An unexpected and surprising news came out last week about Italy’s participation in the Belt and Road Initiative (BRI). Michele Geraci, undersecretary in the economic development ministry, told the Financial Times that Italian government is planning to sign a MOU (memorandum of understanding) to formally endorse the big Chinese project. Italy would be the first G7 country to sign such an agreement with China.
The memorandum could be signed at the end of March, when President Xi will come to Italy for his first official visit.
A memorandum of understanding is a non-binding agreement which creates the basis for cooperation between countries. In this specific case it would outline a collaboration between China and Italy in areas such as trade and infrastructures. Mr. Geraci said: “We want to make sure that ‘Made in Italy’ products can have more success in terms of export volume to China, which is the fastest-growing market in the world.”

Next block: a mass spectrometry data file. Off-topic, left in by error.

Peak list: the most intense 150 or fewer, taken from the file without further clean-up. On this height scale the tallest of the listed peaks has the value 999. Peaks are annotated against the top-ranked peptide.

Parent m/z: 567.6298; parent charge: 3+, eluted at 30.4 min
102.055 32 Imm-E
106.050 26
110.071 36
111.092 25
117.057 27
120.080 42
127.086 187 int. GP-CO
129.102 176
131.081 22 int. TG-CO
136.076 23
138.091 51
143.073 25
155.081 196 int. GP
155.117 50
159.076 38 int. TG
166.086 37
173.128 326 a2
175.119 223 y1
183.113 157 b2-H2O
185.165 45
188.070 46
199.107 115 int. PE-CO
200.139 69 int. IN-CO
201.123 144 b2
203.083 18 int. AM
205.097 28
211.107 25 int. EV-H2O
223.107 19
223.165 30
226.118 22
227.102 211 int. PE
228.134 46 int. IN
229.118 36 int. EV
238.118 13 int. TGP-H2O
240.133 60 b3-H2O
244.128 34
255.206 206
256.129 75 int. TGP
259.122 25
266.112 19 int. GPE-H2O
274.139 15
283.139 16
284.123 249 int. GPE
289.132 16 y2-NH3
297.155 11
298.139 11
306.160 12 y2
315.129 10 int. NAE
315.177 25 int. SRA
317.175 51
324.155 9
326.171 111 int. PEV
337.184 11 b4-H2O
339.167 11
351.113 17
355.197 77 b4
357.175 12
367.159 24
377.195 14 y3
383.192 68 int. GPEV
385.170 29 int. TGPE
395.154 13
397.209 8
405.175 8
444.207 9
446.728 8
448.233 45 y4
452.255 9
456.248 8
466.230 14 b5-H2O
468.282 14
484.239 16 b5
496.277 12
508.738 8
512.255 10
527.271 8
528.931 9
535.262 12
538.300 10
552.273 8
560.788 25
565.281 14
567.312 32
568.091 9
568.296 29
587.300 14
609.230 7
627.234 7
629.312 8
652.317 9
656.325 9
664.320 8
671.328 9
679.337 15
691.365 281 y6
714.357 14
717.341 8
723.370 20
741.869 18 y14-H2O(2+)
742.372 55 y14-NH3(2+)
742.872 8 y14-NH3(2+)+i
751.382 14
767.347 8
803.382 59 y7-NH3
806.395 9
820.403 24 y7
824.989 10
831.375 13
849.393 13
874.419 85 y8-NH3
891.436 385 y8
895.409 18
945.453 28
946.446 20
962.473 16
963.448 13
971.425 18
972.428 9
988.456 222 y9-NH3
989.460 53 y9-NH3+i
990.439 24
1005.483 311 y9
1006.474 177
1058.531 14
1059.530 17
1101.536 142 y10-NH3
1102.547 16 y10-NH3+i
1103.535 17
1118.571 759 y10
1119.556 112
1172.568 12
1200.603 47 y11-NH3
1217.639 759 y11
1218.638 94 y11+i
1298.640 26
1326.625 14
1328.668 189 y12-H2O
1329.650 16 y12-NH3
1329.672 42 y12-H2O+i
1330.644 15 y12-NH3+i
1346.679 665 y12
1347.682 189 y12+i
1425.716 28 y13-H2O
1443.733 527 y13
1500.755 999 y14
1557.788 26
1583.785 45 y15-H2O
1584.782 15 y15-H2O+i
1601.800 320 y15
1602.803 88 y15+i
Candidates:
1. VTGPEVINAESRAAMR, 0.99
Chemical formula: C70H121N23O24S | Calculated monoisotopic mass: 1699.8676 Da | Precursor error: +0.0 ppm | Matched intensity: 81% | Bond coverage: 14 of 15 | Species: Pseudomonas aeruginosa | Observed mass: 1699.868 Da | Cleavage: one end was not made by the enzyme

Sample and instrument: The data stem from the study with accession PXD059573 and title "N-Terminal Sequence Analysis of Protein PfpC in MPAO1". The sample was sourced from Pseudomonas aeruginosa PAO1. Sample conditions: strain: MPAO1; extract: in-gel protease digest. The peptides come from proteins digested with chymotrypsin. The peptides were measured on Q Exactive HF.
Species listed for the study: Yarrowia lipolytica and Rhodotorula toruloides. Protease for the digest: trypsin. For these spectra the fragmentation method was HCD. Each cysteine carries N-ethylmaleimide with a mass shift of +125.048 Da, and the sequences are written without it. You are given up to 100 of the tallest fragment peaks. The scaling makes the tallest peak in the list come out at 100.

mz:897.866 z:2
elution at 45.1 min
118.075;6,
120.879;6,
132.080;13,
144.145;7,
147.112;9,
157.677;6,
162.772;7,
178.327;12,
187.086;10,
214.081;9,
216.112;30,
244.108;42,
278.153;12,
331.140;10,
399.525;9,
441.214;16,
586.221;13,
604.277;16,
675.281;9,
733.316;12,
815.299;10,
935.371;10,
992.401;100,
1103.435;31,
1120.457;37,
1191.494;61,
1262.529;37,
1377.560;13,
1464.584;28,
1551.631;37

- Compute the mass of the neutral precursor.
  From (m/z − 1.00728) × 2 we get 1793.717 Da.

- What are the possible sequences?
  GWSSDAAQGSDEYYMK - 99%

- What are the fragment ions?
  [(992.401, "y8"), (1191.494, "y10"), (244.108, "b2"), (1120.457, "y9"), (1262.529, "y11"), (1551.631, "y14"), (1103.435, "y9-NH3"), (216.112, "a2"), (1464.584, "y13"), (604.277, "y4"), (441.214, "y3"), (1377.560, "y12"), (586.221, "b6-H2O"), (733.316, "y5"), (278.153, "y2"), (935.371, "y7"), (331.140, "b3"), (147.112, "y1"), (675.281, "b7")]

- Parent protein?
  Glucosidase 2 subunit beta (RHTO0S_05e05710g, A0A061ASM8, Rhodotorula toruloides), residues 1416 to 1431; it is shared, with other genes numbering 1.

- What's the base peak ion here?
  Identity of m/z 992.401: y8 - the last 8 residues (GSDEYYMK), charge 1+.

Geraci’s statements triggered a harsh reaction by the White House, which said that Rome’s plans won’t bring favorable economic effects for Italy and could also damage the country’s global reputation. Some criticisms came also from the European Union. However, EU’s member states are still divided on the issue and there isn’t a common stance on BRI.
In response to these critical statements, the Chinese foreign minister suggested that Italy shouldn’t change its mind: “Italy is an independent country. We trust you’ll stick to the decision you have independently made.”
Italy’s decision to join the BRI is already creating divisions inside the government, but it could also open new possibilities for the country’s foreign policy. However, Italy will have to convince its old allies that cooperation with China won’t damage its traditional ties with them. Hard work, but it’s worth the risk.
by Alessandro Bonetti